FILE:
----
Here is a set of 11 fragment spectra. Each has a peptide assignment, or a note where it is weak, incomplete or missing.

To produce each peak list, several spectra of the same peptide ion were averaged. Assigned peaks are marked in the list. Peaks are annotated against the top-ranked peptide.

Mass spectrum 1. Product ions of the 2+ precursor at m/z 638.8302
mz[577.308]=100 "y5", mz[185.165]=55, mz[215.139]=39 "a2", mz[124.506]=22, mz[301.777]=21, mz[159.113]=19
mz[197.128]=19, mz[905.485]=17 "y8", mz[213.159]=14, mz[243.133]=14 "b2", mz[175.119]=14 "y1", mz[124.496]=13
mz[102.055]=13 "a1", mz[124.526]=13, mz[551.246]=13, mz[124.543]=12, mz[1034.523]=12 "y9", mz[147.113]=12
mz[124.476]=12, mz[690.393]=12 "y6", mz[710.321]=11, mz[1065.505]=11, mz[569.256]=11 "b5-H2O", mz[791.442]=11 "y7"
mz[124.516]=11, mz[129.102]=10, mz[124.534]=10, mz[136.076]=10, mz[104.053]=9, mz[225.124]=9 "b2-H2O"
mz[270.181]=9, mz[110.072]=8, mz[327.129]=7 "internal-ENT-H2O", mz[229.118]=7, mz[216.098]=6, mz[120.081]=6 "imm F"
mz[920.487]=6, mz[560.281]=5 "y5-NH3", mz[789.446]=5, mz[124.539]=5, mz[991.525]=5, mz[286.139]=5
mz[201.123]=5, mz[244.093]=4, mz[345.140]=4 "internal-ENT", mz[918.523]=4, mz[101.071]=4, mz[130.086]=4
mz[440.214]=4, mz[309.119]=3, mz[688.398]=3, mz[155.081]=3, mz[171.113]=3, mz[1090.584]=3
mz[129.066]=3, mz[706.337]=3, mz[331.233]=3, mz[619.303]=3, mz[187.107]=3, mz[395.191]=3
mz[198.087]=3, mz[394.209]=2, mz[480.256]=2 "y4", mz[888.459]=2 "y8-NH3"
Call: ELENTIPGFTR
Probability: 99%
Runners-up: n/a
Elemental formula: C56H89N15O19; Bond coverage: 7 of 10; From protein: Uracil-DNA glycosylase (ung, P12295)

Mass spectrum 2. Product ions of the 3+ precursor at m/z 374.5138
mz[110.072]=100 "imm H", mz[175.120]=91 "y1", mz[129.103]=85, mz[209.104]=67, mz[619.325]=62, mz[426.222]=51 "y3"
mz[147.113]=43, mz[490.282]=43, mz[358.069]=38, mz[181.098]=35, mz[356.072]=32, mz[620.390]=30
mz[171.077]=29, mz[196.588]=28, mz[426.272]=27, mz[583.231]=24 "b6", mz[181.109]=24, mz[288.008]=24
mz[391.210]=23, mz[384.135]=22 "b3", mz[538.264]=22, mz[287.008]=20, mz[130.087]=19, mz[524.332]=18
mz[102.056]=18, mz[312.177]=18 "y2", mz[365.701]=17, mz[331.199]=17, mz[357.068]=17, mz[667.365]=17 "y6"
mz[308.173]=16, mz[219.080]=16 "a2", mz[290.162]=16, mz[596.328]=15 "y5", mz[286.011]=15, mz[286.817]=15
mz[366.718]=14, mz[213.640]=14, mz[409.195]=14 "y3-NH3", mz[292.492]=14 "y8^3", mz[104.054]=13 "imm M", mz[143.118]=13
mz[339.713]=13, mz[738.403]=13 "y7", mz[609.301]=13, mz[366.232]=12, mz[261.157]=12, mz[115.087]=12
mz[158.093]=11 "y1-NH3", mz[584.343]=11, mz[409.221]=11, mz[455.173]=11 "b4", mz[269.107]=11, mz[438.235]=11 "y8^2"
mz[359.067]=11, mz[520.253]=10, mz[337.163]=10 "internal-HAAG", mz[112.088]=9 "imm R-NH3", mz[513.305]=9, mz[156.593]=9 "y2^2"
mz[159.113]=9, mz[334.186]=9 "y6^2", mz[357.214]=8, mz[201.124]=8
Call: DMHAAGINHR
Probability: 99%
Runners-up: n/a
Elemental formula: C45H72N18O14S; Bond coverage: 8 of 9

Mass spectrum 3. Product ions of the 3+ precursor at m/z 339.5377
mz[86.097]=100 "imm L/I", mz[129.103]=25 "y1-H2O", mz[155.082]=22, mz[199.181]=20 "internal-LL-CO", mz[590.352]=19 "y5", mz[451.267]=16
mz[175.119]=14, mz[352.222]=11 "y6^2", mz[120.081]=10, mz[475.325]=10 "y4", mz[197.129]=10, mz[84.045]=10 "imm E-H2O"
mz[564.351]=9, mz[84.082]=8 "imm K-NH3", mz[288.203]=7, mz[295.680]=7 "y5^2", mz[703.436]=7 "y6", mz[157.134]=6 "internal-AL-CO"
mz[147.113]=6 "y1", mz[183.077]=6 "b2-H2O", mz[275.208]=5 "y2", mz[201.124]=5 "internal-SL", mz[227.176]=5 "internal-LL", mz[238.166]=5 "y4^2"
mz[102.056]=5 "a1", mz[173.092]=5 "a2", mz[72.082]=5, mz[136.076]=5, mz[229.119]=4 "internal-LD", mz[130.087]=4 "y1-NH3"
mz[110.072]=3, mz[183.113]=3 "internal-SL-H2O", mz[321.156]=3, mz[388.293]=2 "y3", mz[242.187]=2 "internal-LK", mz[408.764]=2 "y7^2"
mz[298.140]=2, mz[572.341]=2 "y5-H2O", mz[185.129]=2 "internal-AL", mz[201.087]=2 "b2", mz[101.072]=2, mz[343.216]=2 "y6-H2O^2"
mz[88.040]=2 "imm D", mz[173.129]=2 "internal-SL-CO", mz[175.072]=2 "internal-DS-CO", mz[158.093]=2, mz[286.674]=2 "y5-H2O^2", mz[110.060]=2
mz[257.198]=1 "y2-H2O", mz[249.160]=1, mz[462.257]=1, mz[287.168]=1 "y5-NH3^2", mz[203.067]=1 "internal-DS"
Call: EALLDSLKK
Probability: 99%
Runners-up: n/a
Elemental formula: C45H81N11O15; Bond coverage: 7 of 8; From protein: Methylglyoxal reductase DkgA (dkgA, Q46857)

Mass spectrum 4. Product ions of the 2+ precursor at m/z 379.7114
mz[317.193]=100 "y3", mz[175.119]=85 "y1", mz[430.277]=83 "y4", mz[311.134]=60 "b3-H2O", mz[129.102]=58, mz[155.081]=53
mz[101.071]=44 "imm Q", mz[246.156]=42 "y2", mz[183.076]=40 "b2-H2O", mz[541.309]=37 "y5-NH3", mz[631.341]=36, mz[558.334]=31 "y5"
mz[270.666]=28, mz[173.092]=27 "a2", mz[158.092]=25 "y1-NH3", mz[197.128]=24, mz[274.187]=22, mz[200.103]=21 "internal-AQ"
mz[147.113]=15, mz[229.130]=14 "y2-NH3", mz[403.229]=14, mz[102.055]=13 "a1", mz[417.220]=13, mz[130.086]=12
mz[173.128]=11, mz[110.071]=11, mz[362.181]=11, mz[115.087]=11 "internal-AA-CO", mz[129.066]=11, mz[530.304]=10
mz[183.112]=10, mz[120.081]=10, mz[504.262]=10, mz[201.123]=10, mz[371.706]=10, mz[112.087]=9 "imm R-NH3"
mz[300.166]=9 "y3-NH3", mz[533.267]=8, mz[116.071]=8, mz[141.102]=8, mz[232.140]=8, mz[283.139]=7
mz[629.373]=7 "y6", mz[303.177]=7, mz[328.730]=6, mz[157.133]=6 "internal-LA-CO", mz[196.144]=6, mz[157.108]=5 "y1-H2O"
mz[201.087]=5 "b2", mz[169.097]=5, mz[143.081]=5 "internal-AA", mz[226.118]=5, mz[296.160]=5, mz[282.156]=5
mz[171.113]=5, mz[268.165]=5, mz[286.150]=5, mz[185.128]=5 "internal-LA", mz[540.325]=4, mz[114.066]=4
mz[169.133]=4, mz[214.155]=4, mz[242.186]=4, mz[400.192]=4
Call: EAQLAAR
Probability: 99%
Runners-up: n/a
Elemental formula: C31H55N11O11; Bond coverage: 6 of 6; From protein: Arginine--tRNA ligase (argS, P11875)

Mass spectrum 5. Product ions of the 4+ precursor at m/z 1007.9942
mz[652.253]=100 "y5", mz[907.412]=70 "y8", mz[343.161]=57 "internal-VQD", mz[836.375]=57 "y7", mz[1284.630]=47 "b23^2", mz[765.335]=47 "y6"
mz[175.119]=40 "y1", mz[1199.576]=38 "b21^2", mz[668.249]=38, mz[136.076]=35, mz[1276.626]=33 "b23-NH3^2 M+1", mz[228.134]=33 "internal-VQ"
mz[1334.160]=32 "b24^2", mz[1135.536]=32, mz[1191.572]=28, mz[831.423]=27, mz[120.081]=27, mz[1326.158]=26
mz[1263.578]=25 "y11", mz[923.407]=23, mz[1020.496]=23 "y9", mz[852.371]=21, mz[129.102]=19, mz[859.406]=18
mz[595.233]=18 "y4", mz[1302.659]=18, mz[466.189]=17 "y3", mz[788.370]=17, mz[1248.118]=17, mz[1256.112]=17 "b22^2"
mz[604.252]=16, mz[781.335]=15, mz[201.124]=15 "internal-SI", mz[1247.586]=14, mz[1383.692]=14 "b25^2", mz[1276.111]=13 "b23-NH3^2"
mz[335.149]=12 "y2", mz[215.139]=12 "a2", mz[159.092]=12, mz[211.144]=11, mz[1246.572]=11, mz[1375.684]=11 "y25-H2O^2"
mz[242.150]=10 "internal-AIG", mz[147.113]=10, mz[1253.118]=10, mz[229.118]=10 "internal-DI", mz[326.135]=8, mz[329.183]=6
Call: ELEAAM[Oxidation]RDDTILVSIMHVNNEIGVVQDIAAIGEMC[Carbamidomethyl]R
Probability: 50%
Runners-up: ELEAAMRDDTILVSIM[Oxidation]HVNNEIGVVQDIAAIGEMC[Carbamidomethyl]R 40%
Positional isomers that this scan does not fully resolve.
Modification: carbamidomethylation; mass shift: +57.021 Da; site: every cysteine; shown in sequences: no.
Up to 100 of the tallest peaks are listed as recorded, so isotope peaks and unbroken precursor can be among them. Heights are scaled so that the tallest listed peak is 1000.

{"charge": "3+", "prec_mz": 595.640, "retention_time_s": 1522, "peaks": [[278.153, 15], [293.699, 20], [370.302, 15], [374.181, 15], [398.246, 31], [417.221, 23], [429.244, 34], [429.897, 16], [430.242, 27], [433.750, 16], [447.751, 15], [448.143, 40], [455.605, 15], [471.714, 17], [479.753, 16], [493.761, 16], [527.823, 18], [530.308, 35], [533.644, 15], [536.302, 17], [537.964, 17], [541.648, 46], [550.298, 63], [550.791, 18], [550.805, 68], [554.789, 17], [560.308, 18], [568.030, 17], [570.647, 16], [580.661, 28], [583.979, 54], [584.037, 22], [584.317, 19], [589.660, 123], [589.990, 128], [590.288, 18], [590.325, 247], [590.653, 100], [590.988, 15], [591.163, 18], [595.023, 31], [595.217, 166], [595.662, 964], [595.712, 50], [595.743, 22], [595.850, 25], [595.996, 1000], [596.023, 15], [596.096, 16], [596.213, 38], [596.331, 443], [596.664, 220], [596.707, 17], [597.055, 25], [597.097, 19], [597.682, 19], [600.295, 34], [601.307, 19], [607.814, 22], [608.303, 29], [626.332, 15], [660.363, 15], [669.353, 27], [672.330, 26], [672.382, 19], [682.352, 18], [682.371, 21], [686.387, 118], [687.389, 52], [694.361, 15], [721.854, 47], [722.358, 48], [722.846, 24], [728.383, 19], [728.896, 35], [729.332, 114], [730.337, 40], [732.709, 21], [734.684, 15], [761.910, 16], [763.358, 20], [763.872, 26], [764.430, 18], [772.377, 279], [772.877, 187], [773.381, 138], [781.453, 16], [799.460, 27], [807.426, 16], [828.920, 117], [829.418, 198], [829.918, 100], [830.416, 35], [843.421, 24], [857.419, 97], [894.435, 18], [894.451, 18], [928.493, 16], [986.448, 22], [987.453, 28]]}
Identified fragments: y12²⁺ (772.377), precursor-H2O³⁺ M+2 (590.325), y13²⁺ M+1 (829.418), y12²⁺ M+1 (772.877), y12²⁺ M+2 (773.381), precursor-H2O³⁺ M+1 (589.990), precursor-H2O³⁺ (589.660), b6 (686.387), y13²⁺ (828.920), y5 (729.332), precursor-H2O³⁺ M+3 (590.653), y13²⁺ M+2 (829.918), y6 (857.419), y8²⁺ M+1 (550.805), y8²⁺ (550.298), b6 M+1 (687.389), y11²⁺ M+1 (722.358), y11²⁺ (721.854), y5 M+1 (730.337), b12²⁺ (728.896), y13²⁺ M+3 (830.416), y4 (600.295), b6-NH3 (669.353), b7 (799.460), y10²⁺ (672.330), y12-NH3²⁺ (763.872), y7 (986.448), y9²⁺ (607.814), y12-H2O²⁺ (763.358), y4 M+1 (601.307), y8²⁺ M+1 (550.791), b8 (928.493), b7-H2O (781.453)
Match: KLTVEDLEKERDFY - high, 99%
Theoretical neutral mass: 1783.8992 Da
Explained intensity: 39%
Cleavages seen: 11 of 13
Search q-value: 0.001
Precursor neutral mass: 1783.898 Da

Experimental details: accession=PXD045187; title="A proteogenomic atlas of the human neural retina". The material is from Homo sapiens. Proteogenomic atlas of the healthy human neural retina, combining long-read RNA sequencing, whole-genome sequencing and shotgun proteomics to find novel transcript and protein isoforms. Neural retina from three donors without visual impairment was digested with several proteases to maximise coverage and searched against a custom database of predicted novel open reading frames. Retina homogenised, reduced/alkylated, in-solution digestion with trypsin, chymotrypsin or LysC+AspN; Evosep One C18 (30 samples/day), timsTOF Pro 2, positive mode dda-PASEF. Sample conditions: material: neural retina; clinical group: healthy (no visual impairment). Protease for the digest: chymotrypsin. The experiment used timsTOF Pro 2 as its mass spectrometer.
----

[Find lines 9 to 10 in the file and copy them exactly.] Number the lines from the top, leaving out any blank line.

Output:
mz[270.181]=9, mz[110.072]=8, mz[327.129]=7 "internal-ENT-H2O", mz[229.118]=7, mz[216.098]=6, mz[120.081]=6 "imm F"
mz[920.487]=6, mz[560.281]=5 "y5-NH3", mz[789.446]=5, mz[124.539]=5, mz[991.525]=5, mz[286.139]=5